Mass shootings have dominated headlines in recent years. From San Bernardino in 2015 to YouTube’s headquarters and the Annapolis Capital Gazette in 2018, workplaces have not been immune from the rise of mass shootings. The Bureau of Labor Statistics reported that 500 workers in America were victims of workplace homicide and 16,890 private-sector workers were victims of nonfatal workplace violence in 2016.
So what’s an employer to do when an employee reports to his supervisor that he’s having unwelcome thoughts of harming himself and others? For starters, you should adopt policies to prohibit threats of workplace violence. But can you terminate an employee for violating your policy even if the threats resulted from a mental disability? When his mental disability manifests itself as perceived threats of violence, you can still terminate him for violating the policy even though both federal and state laws otherwise require you to accommodate employees with mental disabilities.
This is the situation that was presented to the North Slope Borough Department of Public Works in 2015.
A Supervisor’s Nightmare
An employee who had worked for the department for nearly two years informed his supervisor he was having thoughts of harming himself and others but that those notions were not welcome and he didn’t want to follow through on them. The supervisor was fearful of what the employee might do, knowing from previous conversations that he had access to weapons.
The employee left work to obtain counseling treatment. The supervisor then received a call from the counselor stating that the employee had a list of people he wanted to hurt and that the supervisor was first on the list. After an investigation by the department, the employee was fired for violating its rules against workplace violence.
Alaska Supreme Court Weighs In
The employee filed suit, alleging the department had discriminated against him because it terminated him on the basis of conduct that arose from his mental disability. Although federal and state antidiscrimination statutes prohibit an employer from terminating an employee because of a disability, they don’t extend protection to an employee who is fired because he cannot perform the essential functions of his position, with or without a reasonable accommodation.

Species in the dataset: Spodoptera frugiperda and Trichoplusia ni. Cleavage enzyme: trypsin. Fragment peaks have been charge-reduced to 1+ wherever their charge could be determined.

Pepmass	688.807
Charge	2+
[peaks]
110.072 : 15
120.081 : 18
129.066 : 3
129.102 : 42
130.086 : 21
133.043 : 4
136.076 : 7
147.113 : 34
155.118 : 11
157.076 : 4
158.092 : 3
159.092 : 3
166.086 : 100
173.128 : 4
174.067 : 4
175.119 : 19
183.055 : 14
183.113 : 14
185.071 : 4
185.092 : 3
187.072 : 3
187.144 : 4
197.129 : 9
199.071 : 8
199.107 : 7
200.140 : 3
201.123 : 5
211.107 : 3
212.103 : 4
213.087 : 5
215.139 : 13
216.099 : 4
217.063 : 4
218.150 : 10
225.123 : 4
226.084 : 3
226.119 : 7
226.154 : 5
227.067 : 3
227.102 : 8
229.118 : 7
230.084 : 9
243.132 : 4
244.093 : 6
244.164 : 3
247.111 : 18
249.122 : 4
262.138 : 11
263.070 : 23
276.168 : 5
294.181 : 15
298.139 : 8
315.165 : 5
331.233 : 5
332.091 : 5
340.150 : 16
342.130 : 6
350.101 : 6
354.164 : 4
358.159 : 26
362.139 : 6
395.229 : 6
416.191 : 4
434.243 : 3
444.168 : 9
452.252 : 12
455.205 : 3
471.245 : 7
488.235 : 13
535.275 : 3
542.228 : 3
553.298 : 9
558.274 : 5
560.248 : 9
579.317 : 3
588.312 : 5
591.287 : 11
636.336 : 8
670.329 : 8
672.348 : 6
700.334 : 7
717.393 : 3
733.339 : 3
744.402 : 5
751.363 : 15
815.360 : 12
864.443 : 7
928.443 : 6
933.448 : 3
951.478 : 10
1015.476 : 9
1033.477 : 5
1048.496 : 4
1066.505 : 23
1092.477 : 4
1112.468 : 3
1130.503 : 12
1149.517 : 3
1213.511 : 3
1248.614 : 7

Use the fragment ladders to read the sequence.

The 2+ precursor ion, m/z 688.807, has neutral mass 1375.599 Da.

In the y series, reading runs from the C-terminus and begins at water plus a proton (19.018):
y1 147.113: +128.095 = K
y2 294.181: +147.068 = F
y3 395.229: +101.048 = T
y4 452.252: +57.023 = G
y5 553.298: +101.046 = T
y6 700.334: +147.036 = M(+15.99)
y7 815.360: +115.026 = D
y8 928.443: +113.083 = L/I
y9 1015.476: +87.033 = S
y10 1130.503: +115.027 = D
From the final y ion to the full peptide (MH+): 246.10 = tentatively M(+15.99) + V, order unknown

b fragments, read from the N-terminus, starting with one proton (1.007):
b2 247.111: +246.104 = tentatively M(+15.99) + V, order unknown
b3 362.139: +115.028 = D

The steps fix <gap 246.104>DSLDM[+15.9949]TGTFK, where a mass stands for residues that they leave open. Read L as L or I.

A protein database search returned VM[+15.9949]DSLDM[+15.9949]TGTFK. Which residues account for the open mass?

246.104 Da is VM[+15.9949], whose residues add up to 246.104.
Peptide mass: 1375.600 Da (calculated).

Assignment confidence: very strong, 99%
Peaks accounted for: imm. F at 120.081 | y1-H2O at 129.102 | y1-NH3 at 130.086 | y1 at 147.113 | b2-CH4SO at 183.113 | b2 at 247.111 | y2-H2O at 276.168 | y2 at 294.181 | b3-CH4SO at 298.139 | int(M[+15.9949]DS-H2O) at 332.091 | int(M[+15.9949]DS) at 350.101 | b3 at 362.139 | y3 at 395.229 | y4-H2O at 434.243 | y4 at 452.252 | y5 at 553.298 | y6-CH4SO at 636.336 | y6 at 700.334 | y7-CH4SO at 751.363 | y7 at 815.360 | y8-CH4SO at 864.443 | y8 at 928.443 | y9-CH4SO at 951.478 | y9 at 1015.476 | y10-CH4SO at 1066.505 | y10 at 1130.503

Alaska’s Supreme Court hasn’t issued many decisions regarding state antidiscrimination and accommodation standards for employees with disabilities. In this case, the court found that an employee who violates his employer’s workplace violence policy will generally be considered unable to perform the essential functions of the position. The court also found that compliance with a workplace violence policy is job-related and necessary. The employee was deemed unable to perform his position’s essential functions because he made comments to his supervisor indicating he had thoughts about hurting others and allegedly made statements to his counselor that he had a premeditated plan to kill his coworkers.
Considerations when Firing Employee with Mental Disability
Although the confirmation that an employer can terminate an employee for violating its workplace violence policy should be comforting for employers, the court also took this opportunity to caution employers that there are still conditions that must be met. First, the policy must be job-related. The court found that condition would typically be satisfied in the context of a policy against workplace violence.
Next, the conduct cannot be a result of the employer’s failure to provide a reasonable accommodation. In this case, the employee never asked for an accommodation. Therefore, the court didn’t elaborate on how an employer’s duty to provide one may intersect with the application of its policy against workplace violence. Although not discussed by the court, the Equal Employment Opportunity Commission (EEOC) has provided guidance on the accommodation of mental disabilities. The EEOC’s guidance explicitly states an employer may maintain a policy prohibiting workplace violence or threats and may discipline an employee with a disability for violating that policy if it would impose the same discipline on an employee without a disability.
Finally, the court underscored that the employee must be terminated because of his conduct and not simply because he has a disability.
It’s important to remember that the Alaska Occupational Safety and Health Section (AKOSH) and the federal Occupational Safety and Health Administration (OSHA) require all employers to provide a safe and healthful workplace for all workers. OSHA even encourages a “zero-tolerance policy” toward workplace violence. You must be careful to balance your duty to comply with federal and state statutes prohibiting discrimination on the basis of a mental disability with your statutory duty to provide a safe working environment for all employees.
The Alaska Supreme Court has affirmed your ability to fire an employee for violating your policy against workplace violence even if that conduct resulted from his mental disability. The ruling is consistent with case law in other jurisdictions where this issue has arisen.